New York City Real Estate Attorney Daniel Gershburg discusses Mortgage Pre-Approvals

I constantly here this in my law office: “Im good to get the house because I got a Pre-Approval”.  Congratulations.  That means two things.  1.  The bank has verified you are a human being who is currently alive and 2. You have absolutely no clue as to whether or not you’ll get a loan.

Think Im crazy?  I am.  But ask any people you know who purchased a condo/co-op or a home in New York City in the past year what the process was like.  They will tell you it was pure unadulterated hell.  Banks have no clue what they’re doing anymore.  Absolutely none.  And because of that, what you thought would be a smooth loan process has turned into a loan nightmare.  Therefore, here are some friendly tips from your Manhattan Real Estate Attorney:

1.  Everything on time, all the time, with confirmations of receipt.  If youre dealing directly with a bank, you may be speaking to Jim in Omaha on Monday, and Tyle in Akron on Tuesday.  You want to get a point person whenever possible, because you can verify all the documents the bank asked to be sent, were in fact sent in received.  Absent that, I would ask to always deal with supervisors, as they seem more helpful on most occassions.

2.  Do not believe anything they tell you.  Im serious.  The loan process is fairly simple, but they keep saying nonsense that confuses both client and attorney.  They’ll say “We need your lawyer to close by March 9th” but they wont assign a bank attorney who is required to be present at the closing and to actually clear the file to close.  Once you get any response from them, call your lawyer and tell he/she what the bank said.  I don’t care if they get annoyed, they shouldn’t.  It can delay your closing and your rate can expire.  If your lawyer has to call (we do it all the time), so be it.  Its a crazy market out there and you need someone who knows that and doesnt care.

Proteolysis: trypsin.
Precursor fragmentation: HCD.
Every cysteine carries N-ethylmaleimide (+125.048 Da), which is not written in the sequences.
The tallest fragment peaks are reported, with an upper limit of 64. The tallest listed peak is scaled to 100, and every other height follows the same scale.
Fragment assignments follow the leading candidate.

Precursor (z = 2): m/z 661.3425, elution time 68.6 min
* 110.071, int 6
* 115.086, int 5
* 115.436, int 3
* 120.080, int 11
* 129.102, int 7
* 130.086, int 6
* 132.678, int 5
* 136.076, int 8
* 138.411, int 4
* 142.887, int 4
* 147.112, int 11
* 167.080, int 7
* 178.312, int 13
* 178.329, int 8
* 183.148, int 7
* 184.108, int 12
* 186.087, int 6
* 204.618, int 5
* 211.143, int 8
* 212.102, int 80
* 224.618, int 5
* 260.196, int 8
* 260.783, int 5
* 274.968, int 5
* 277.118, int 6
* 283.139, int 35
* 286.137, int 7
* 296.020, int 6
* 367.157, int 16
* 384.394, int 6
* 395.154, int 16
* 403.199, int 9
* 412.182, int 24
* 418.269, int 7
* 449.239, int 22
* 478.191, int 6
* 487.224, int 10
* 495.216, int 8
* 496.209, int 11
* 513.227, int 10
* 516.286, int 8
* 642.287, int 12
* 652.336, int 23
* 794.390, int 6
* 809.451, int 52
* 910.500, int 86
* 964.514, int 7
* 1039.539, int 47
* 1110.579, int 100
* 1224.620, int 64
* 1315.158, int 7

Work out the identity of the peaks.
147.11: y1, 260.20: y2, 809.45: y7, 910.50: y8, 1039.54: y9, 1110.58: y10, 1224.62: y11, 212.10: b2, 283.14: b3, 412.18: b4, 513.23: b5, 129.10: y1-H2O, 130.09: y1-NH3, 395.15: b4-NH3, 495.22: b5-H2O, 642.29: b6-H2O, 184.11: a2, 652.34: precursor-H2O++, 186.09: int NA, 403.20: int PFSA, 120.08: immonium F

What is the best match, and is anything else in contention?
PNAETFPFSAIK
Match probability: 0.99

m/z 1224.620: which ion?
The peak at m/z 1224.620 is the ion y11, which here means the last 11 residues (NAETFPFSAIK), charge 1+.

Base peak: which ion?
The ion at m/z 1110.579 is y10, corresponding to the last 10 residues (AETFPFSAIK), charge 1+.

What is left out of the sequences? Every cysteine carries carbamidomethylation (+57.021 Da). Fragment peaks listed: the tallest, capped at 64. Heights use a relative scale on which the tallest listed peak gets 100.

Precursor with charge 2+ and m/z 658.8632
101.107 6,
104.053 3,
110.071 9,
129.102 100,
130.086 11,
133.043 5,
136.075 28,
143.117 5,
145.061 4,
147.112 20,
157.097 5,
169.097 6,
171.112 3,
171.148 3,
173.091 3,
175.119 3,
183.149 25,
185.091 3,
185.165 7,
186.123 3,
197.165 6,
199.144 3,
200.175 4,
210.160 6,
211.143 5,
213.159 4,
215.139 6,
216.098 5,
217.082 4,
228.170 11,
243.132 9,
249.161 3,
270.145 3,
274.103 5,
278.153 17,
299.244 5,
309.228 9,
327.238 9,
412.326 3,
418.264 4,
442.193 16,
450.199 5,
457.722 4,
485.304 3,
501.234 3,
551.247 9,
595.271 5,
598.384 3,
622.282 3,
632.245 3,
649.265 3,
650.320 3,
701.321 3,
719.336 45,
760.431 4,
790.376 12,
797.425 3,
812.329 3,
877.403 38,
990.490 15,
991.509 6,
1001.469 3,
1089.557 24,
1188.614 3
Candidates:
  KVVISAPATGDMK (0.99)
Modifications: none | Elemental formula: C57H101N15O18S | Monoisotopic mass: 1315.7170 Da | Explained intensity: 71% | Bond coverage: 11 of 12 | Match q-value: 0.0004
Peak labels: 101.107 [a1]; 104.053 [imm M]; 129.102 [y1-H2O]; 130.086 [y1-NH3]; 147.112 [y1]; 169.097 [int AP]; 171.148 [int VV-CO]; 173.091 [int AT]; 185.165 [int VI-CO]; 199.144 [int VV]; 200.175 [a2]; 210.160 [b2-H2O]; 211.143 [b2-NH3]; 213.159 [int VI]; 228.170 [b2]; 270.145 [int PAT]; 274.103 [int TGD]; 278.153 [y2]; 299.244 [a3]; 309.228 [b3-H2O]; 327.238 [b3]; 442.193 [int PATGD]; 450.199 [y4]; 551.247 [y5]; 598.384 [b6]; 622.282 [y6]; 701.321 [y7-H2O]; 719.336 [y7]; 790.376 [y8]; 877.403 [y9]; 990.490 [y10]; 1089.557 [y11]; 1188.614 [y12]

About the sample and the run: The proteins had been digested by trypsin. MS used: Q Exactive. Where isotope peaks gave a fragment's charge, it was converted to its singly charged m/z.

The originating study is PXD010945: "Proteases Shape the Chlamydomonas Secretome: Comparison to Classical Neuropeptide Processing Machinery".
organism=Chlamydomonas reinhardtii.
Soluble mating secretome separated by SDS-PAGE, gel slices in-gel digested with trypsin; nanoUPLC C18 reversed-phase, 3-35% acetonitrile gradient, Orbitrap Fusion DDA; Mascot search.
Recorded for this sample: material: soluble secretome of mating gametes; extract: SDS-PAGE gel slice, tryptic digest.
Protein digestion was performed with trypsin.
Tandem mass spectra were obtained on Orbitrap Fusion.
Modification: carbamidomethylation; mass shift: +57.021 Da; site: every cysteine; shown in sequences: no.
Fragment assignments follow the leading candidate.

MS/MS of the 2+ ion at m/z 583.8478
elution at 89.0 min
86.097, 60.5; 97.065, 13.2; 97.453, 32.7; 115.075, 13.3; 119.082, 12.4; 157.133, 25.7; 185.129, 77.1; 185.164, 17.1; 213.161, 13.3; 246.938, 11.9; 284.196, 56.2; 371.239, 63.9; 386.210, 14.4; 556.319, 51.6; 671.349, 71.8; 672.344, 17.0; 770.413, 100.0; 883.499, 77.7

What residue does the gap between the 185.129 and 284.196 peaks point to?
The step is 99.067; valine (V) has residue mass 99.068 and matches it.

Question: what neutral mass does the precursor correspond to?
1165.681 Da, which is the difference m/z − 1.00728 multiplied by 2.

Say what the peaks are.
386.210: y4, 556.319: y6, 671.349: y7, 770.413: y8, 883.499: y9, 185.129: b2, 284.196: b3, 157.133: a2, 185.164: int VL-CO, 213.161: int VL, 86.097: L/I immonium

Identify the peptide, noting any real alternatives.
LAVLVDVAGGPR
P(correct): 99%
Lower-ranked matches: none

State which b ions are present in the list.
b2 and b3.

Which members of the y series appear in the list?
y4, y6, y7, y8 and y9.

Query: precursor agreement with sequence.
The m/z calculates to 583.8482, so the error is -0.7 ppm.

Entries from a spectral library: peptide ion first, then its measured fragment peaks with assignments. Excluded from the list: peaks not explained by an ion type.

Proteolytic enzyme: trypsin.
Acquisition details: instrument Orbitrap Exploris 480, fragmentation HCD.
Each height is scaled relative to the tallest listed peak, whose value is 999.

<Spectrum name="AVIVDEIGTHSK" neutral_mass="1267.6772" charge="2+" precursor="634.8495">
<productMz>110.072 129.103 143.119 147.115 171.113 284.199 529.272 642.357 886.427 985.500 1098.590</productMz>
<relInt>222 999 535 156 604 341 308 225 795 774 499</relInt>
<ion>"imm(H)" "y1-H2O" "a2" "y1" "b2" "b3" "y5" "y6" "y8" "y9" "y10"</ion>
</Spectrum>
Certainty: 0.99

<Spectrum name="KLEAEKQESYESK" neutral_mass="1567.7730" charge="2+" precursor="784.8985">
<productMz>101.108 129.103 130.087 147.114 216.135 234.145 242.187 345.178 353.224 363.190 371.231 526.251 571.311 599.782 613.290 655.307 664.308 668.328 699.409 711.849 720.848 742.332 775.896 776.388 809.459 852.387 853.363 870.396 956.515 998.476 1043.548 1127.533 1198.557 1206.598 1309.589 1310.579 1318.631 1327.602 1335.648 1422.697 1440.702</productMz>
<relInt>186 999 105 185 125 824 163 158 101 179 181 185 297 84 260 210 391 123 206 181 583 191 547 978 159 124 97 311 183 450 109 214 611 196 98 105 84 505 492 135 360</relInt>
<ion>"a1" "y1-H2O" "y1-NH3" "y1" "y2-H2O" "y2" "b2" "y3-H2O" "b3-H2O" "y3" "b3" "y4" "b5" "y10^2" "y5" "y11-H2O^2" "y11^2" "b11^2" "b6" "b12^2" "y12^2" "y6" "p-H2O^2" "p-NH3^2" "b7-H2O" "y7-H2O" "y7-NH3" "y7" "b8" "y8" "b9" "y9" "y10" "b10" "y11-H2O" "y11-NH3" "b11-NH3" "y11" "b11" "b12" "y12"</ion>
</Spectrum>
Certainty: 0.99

3.  Bankrate.com .  I dont care if your neighbor told you their mortgage broker got them a free house.  Before you do anything, go to that site.  Completely unbiased and independent and offers you a comparison of tons of banks, their rates, closing costs, and even contact information, plus informative articles.

4.  Aspirin.  Take it a lot during the process because you’ll need it.  I know I’m making this sound so dreary but the reality is that the process has become quite painstaking and can take some time and patience to navigate.  Have a good attorney by your side, always always always follow up with the bank (also have a back up bank in case the first isnt moving quick enough) and youll be fine at the end of the day.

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